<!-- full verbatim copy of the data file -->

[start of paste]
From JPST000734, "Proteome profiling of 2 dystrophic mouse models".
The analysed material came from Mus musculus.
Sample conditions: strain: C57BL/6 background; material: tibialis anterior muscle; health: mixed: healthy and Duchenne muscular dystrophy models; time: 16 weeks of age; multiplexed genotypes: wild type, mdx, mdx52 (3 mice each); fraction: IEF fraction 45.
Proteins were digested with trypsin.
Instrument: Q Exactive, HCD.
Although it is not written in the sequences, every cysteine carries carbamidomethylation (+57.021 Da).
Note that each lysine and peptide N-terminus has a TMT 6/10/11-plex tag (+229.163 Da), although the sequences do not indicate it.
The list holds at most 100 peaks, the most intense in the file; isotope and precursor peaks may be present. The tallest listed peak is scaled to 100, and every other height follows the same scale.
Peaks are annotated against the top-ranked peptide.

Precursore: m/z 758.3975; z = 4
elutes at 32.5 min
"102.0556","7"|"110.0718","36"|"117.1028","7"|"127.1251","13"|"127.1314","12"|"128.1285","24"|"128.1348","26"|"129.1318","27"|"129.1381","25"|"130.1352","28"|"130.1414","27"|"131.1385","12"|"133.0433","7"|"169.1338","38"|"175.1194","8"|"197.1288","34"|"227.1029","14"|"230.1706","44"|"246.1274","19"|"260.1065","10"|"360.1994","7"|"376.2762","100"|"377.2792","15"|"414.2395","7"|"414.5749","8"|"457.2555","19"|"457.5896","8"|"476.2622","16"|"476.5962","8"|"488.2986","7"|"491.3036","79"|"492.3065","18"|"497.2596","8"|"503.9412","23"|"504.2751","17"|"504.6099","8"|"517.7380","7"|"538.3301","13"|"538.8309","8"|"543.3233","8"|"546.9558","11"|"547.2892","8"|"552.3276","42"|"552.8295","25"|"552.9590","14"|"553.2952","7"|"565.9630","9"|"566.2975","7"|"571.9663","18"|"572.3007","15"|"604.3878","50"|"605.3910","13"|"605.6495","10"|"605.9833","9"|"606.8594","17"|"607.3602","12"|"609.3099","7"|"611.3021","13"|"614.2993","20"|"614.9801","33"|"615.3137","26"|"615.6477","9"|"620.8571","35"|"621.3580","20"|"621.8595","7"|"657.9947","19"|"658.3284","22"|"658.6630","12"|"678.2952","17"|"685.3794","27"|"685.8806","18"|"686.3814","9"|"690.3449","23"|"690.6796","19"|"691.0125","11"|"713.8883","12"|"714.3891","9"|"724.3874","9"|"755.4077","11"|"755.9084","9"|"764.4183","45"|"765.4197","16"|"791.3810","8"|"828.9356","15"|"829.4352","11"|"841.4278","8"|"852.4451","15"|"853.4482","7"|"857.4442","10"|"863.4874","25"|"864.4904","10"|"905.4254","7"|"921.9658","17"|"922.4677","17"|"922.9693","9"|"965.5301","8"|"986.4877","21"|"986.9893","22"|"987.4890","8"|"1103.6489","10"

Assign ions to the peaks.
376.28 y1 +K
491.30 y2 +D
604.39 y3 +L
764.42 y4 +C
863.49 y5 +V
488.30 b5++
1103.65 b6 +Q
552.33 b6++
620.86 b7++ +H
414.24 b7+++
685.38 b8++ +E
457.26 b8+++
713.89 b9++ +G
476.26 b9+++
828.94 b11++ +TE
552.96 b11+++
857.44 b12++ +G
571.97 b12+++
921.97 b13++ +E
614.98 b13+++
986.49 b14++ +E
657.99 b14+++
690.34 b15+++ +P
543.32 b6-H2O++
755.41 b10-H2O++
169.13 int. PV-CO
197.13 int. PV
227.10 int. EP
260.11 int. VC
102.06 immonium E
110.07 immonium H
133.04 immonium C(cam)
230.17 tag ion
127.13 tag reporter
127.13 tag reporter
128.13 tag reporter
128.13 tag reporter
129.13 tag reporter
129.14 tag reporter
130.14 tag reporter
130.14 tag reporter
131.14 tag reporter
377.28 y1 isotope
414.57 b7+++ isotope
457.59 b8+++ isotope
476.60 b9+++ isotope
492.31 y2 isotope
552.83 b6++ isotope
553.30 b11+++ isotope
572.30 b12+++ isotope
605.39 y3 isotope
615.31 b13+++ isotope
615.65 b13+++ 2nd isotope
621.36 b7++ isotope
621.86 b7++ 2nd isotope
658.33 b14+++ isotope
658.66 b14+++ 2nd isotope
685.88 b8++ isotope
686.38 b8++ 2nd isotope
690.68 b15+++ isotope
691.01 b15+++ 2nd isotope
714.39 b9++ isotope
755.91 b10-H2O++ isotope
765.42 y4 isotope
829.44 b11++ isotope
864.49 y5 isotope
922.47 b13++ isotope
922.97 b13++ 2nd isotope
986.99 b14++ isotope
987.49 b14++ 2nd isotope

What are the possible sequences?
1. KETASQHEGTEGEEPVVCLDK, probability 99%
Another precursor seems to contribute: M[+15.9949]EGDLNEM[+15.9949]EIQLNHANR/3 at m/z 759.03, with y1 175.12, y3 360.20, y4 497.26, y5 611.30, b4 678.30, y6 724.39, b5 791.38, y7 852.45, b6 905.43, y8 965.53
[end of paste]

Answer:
From JPST000734, "Proteome profiling of 2 dystrophic mouse models".
The analysed material came from Mus musculus.
Sample conditions: strain: C57BL/6 background; material: tibialis anterior muscle; health: mixed: healthy and Duchenne muscular dystrophy models; time: 16 weeks of age; multiplexed genotypes: wild type, mdx, mdx52 (3 mice each); fraction: IEF fraction 45.
Proteins were digested with trypsin.
Instrument: Q Exactive, HCD.
Although it is not written in the sequences, every cysteine carries carbamidomethylation (+57.021 Da).
Note that each lysine and peptide N-terminus has a TMT 6/10/11-plex tag (+229.163 Da), although the sequences do not indicate it.
The list holds at most 100 peaks, the most intense in the file; isotope and precursor peaks may be present. The tallest listed peak is scaled to 100, and every other height follows the same scale.
Peaks are annotated against the top-ranked peptide.

Precursore: m/z 758.3975; z = 4
elutes at 32.5 min
"102.0556","7"|"110.0718","36"|"117.1028","7"|"127.1251","13"|"127.1314","12"|"128.1285","24"|"128.1348","26"|"129.1318","27"|"129.1381","25"|"130.1352","28"|"130.1414","27"|"131.1385","12"|"133.0433","7"|"169.1338","38"|"175.1194","8"|"197.1288","34"|"227.1029","14"|"230.1706","44"|"246.1274","19"|"260.1065","10"|"360.1994","7"|"376.2762","100"|"377.2792","15"|"414.2395","7"|"414.5749","8"|"457.2555","19"|"457.5896","8"|"476.2622","16"|"476.5962","8"|"488.2986","7"|"491.3036","79"|"492.3065","18"|"497.2596","8"|"503.9412","23"|"504.2751","17"|"504.6099","8"|"517.7380","7"|"538.3301","13"|"538.8309","8"|"543.3233","8"|"546.9558","11"|"547.2892","8"|"552.3276","42"|"552.8295","25"|"552.9590","14"|"553.2952","7"|"565.9630","9"|"566.2975","7"|"571.9663","18"|"572.3007","15"|"604.3878","50"|"605.3910","13"|"605.6495","10"|"605.9833","9"|"606.8594","17"|"607.3602","12"|"609.3099","7"|"611.3021","13"|"614.2993","20"|"614.9801","33"|"615.3137","26"|"615.6477","9"|"620.8571","35"|"621.3580","20"|"621.8595","7"|"657.9947","19"|"658.3284","22"|"658.6630","12"|"678.2952","17"|"685.3794","27"|"685.8806","18"|"686.3814","9"|"690.3449","23"|"690.6796","19"|"691.0125","11"|"713.8883","12"|"714.3891","9"|"724.3874","9"|"755.4077","11"|"755.9084","9"|"764.4183","45"|"765.4197","16"|"791.3810","8"|"828.9356","15"|"829.4352","11"|"841.4278","8"|"852.4451","15"|"853.4482","7"|"857.4442","10"|"863.4874","25"|"864.4904","10"|"905.4254","7"|"921.9658","17"|"922.4677","17"|"922.9693","9"|"965.5301","8"|"986.4877","21"|"986.9893","22"|"987.4890","8"|"1103.6489","10"

Assign ions to the peaks.
376.28 y1 +K
491.30 y2 +D
604.39 y3 +L
764.42 y4 +C
863.49 y5 +V
488.30 b5++
1103.65 b6 +Q
552.33 b6++
620.86 b7++ +H
414.24 b7+++
685.38 b8++ +E
457.26 b8+++
713.89 b9++ +G
476.26 b9+++
828.94 b11++ +TE
552.96 b11+++
857.44 b12++ +G
571.97 b12+++
921.97 b13++ +E
614.98 b13+++
986.49 b14++ +E
657.99 b14+++
690.34 b15+++ +P
543.32 b6-H2O++
755.41 b10-H2O++
169.13 int. PV-CO
197.13 int. PV
227.10 int. EP
260.11 int. VC
102.06 immonium E
110.07 immonium H
133.04 immonium C(cam)
230.17 tag ion
127.13 tag reporter
127.13 tag reporter
128.13 tag reporter
128.13 tag reporter
129.13 tag reporter
129.14 tag reporter
130.14 tag reporter
130.14 tag reporter
131.14 tag reporter
377.28 y1 isotope
414.57 b7+++ isotope
457.59 b8+++ isotope
476.60 b9+++ isotope
492.31 y2 isotope
552.83 b6++ isotope
553.30 b11+++ isotope
572.30 b12+++ isotope
605.39 y3 isotope
615.31 b13+++ isotope
615.65 b13+++ 2nd isotope
621.36 b7++ isotope
621.86 b7++ 2nd isotope
658.33 b14+++ isotope
658.66 b14+++ 2nd isotope
685.88 b8++ isotope
686.38 b8++ 2nd isotope
690.68 b15+++ isotope
691.01 b15+++ 2nd isotope
714.39 b9++ isotope
755.91 b10-H2O++ isotope
765.42 y4 isotope
829.44 b11++ isotope
864.49 y5 isotope
922.47 b13++ isotope
922.97 b13++ 2nd isotope
986.99 b14++ isotope
987.49 b14++ 2nd isotope

What are the possible sequences?
1. KETASQHEGTEGEEPVVCLDK, probability 99%
Another precursor seems to contribute: M[+15.9949]EGDLNEM[+15.9949]EIQLNHANR/3 at m/z 759.03, with y1 175.12, y3 360.20, y4 497.26, y5 611.30, b4 678.30, y6 724.39, b5 791.38, y7 852.45, b6 905.43, y8 965.53